Trompler Foundation Archives


A film review by Eric Scharf
Copyright © 1998 by Eric Scharf.
All rights reserved.

Rating: **½ (out of ****)

Canada/U.S., 1998
U.S. release date:  3/21/98 (limited)
Running length:  1:05
MPAA Rating:  Not Rated
Theatrical Aspect Ratio:  2.15:1

Cast:  Samuel L. Jackson, Minnie Driver, Ben Gazzara, Benicio Del Toro
Director:  Christie
Producer:  Griffin Dunne and Neil LaBute
Screenplay:  Christie and John Sayles
U.S. Distributor:  Sony Pictures Classics / Miramax

They call it the sophomore slump.  A promising filmmaker follows a breakout film with a disappointment, often both financially as well as critically.  Altman and Images.  Harlin and Die Hard 2.  Now Christie and Horses Are Pretty.  When Christie debuted with Oogie Boogie Booger, she was met with at first outrage and then unqualified admiration from all corners of the industry.  Abbas Kiarostami was rumored to be interested in doing a collaboration with Christie, and Lars von Trier made an unheard-of flight to Toronto to ask her to look over the script for IdiotsOogie Boogie Booger's groundbreaking use of dialogue and pacing spawned a host of imitators, from Nil By Mouth to South Park.  I was overjoyed when I heard that Miramax had agreed to distribute Christie's next three films.

Horses Are Pretty represents that growth period that some (but not, alas, all) auteurs seem to have to endure as they struggle to hold onto their voice while incorporating fresh ideas.  Given the vastly increased resources at her disposal, Christie wandered away from her strengths, such as the unity of composition and dialogue.  On Oogie Boogie Booger Christie restricted her storyboarding to the eight colors found in the Crayola Kid's First ™ Box, resulting in the stark and gripping relationships that crowded out archaic notions of character arc.  Horses Are Pretty suffers from dilution of composition as we are introduced to a near-endless stream of characters whose plot contribution is negligible and whose dialogue is unpleasantly repetitive.  I sensed that Christie might have been trying to ape Mamet here, an unfortunate choice of role models.  Bringing on John Sayles certainly must have helped, and I would like to think it was Christie's own decision to do so.

Johnny (Samuel L.  Jackson) is the caretaker of an asylum for retired and insane horse jockeys, unfortunately located next to the county fairground.  When the circus comes to town, Johnny's otherwise simple task of reining in the dreams and fantasies of his charges is complicated by the proximity of the circus ringmaster, Freddie (Ben Gazzara).  At first, Freddy doesn't even speak to Johnny or any of the patients who managed to slip the bridle and wander into the neighboring big top. But when Bobby (Benicio Del Toro), who only speaks his consonant-impoverished babble, keens fervently at Freddie, Freddie responds soothingly in identical patois.  Bobby's wife Susie (Minnie Driver) is relieved to find someone who can ease her husband's pain, although she shares Johnny's misgivings about the mysterious man in the yellow hat.  When the circus employees begin dying in increasingly gruesome accidents, Freddy connives at replacing them with Johnny's patients, much to Johnny's dismay.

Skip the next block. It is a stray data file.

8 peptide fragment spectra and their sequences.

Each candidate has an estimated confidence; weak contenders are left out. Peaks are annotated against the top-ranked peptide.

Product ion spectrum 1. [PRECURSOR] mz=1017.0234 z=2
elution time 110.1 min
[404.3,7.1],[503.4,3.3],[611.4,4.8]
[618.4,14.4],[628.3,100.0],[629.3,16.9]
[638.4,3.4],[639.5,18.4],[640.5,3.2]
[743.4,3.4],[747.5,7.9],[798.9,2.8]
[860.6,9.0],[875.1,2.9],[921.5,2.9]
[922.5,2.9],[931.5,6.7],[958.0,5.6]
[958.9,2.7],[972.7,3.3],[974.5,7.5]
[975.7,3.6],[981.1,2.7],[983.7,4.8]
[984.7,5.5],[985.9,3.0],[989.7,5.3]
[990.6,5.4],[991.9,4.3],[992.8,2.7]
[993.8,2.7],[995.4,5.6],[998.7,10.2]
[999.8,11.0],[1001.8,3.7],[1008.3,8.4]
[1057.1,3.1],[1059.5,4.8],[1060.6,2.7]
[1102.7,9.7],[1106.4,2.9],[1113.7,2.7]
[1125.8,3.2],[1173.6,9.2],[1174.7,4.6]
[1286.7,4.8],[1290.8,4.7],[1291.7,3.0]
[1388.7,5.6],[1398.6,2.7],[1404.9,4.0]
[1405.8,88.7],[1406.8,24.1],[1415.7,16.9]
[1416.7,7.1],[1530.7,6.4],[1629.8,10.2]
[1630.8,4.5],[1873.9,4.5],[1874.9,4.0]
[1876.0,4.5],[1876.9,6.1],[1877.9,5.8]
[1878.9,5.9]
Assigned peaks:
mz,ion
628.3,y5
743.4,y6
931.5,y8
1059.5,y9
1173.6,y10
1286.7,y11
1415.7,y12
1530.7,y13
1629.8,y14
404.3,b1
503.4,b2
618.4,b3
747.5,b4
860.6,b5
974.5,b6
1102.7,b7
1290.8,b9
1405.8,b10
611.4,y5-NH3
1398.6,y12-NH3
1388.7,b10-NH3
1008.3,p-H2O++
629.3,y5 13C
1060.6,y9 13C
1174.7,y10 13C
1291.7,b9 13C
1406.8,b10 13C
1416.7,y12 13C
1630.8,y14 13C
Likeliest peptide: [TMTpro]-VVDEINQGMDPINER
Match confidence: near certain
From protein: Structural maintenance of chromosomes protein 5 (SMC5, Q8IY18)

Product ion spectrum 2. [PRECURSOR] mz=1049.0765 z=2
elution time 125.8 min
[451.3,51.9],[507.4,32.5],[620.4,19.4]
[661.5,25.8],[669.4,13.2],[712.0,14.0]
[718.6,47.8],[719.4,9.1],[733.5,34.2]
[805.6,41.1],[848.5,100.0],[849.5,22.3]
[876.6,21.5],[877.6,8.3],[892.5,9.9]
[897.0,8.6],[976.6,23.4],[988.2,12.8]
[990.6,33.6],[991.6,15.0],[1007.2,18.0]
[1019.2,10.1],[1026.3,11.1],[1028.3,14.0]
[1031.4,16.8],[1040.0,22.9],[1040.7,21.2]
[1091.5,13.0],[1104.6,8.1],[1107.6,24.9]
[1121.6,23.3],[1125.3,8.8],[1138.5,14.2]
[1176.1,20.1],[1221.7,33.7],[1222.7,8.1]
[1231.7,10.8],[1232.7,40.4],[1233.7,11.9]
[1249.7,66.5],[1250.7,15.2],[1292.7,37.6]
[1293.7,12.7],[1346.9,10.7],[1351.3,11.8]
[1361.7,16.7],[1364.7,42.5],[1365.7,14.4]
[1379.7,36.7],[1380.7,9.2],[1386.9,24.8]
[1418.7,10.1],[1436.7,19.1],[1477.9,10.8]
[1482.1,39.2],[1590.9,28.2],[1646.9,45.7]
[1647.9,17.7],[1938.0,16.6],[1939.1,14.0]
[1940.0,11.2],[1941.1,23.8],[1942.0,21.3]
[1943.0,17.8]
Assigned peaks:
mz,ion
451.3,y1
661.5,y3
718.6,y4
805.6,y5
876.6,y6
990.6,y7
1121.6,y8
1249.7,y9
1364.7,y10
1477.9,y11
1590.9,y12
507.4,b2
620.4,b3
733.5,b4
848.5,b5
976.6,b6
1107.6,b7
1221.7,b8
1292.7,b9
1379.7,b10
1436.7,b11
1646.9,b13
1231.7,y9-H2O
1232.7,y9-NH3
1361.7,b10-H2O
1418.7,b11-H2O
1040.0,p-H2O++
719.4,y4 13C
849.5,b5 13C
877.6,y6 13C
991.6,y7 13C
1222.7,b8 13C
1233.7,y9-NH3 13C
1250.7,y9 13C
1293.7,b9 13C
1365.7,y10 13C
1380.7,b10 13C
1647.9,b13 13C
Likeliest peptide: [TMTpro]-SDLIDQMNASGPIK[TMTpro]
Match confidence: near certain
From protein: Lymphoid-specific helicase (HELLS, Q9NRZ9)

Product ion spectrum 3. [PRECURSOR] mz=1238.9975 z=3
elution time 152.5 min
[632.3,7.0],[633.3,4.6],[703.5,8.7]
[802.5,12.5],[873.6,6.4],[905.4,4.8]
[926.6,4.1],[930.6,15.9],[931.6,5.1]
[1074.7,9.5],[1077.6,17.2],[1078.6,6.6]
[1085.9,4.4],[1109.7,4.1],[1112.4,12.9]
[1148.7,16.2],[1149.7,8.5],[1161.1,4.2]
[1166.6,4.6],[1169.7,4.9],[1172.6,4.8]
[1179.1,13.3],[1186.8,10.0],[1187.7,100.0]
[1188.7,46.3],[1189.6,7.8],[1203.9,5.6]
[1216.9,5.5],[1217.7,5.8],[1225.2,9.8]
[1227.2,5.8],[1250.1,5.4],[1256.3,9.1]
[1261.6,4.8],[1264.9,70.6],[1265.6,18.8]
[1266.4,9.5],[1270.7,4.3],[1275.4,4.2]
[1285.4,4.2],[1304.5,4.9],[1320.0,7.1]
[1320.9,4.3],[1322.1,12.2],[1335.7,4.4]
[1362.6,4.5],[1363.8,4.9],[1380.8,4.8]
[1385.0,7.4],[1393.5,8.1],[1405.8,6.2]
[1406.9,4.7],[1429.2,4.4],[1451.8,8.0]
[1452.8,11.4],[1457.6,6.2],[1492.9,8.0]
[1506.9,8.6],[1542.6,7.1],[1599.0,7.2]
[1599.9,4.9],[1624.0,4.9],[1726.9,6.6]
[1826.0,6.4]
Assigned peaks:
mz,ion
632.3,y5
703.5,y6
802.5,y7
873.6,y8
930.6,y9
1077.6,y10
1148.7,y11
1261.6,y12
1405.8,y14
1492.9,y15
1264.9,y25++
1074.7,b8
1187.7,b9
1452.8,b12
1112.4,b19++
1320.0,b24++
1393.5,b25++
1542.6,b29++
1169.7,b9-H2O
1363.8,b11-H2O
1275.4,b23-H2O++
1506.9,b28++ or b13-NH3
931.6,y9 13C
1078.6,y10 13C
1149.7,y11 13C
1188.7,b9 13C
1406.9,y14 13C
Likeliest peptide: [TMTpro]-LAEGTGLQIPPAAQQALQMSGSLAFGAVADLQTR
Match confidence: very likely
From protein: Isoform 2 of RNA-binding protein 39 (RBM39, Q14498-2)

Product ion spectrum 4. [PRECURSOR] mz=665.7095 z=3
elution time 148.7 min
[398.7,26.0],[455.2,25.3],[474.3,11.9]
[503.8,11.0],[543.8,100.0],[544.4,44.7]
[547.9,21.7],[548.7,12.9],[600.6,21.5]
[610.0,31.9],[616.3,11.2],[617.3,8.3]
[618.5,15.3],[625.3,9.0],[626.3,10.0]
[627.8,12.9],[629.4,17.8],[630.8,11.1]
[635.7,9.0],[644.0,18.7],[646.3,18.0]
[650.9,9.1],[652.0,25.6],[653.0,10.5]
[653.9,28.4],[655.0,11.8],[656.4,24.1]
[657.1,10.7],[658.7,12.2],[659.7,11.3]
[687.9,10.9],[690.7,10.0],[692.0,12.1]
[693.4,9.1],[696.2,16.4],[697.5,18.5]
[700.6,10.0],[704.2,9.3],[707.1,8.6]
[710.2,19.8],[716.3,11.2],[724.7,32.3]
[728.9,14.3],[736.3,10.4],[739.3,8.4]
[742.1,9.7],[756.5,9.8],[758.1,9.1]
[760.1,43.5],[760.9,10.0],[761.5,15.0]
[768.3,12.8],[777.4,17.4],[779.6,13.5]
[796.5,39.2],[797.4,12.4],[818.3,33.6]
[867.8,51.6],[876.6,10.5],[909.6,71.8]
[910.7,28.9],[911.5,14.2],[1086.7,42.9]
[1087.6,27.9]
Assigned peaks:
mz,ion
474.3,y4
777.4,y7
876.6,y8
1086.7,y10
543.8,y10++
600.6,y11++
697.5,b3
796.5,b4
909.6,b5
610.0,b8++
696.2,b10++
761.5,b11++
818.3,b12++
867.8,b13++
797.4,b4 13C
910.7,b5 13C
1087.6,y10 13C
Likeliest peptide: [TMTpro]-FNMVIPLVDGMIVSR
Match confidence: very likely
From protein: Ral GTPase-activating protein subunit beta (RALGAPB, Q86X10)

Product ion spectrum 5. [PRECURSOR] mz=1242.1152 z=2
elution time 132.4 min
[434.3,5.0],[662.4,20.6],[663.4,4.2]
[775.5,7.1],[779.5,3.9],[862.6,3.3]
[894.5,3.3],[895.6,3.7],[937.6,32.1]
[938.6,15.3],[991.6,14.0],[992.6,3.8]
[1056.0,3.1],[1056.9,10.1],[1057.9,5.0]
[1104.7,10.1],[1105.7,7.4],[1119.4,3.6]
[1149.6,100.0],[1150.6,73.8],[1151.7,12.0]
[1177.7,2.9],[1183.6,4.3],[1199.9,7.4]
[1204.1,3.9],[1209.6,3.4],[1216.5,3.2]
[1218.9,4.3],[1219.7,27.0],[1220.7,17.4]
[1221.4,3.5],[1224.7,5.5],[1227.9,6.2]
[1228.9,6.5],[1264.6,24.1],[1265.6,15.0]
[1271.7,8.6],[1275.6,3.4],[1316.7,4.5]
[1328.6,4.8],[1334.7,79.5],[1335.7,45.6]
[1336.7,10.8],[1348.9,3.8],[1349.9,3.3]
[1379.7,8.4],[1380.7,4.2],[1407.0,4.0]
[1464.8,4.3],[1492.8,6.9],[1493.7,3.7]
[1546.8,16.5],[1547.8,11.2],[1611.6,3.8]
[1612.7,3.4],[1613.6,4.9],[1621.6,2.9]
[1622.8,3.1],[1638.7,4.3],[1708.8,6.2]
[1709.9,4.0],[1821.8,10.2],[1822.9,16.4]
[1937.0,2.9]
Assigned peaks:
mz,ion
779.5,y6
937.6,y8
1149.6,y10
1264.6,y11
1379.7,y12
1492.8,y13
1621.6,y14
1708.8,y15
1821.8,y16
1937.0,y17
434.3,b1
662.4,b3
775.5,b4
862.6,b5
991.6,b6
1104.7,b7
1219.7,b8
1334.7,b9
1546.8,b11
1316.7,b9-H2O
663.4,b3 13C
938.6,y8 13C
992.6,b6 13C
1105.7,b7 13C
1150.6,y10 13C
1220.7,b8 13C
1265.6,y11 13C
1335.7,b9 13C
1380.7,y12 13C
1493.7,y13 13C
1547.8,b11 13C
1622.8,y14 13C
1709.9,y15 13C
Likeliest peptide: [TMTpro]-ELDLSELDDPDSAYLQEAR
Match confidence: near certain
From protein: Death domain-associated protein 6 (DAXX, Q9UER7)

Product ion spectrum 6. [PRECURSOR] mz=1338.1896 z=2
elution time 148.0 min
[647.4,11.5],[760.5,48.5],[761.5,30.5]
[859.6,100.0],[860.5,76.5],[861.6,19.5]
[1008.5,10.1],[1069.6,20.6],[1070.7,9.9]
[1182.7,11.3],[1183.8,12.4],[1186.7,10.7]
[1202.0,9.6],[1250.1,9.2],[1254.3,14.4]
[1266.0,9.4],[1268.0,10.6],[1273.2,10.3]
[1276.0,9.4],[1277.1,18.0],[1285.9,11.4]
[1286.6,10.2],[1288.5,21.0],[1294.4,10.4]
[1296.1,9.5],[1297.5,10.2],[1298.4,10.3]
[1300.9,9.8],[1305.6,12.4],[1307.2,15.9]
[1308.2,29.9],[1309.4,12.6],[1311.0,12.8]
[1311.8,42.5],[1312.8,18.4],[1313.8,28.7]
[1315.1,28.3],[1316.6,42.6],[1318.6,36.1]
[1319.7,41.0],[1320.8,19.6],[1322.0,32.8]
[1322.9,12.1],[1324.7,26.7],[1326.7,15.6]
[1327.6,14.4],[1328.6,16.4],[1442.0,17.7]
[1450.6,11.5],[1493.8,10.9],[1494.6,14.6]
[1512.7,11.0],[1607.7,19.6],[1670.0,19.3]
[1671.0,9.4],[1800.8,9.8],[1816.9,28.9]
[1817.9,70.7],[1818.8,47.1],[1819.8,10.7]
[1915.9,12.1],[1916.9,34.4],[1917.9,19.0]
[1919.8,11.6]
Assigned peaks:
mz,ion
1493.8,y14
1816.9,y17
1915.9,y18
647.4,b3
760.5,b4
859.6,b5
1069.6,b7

This quartet of players is an exponential increase in relationships over the exquisitely tight tension between Janeane Garofolo and Lili Taylor in Oogie Boogie Booger.  Still, I'm certain Christie would have pulled it off had she not freighted the film with several superfluous scenes of minor characters whose lines seem to serve as a Chorus, but instead come off as trite.  Two circus hands (Eric Stolz and Stellan Skarsgård) cleaning up after the show:  "Horse poo smells better than elephant poo."  "But elephant poo is easier to throw." (demonstrates).  Andrew Sarris claims this represents Christie's advocacy of "expropriative decomposition in post-structuralist cinema." I invite Sarris to grab a shovel and join me at the stables for an evening of "coprophagic labor" and see just how willing he is to part with his privilege.

One aspect of Horses Are Pretty where Christie continues to set new standards is in her soundtrack.  The sampling of the Fisher-Price Barnyard and Big Top Suites is really without peer in contemporary filmmaking.  1995 nostalgia is nowhere more deeply invoked than the Goosebumps theme during the opening credits.  And is anyone unmoved by the vision of Johnny discovering the body one of his patients to the strains of "On Top of Spaghetti", sung by Christie herself?

Christie has also allowed herself to be swept up in the frustrating trend of bloated length.  Oogie Boogie Booger came in at 42 minutes, and Christie was more than able to say everything she wanted to say.  Only loss of discipline can explain Horses Are Pretty's extravagant running time of 65 minutes.  I for one could have easily done without the epilogue montage from the birthday party of Christie's brother Timmy.  This is not to say that all criticisms of Christie's production are valid; I discount and despise the rumor that Christie agreed to change the food fight scene in exchange for a rare Antonioni Beanie Baby.

Despite its flaws, Horses Are Pretty is orders of magnitude more original and profound than such formulaic offerings as Henry Fool and Buffalo '66.  I'm betting that Christie has weathered her encounter with Mammon with her vision intact, and that her next project, My Cookie!, a black-and-white period piece set in Victorian England, will give her the opportunity to explore her concepts of food and how it relates to the symbolism of the family drama as expressed in tea time.  Both Oogie Boogie Booger and Horses Are Pretty reassure me that, so long as the bankrupt philosophies of high modernism and camp post-modernism fling poop at each other and hold their noses in the air, Christie will be there, aiming her camera up their nostrils.